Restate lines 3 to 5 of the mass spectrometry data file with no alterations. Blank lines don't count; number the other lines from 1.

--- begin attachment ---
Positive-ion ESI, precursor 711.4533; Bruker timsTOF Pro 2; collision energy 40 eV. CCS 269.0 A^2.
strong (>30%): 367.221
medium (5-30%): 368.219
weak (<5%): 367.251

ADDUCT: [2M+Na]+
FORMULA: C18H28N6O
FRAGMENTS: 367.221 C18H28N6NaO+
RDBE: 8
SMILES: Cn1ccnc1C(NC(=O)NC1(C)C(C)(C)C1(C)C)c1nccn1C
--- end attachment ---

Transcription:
medium (5-30%): 368.219
weak (<5%): 367.251

ADDUCT: [2M+Na]+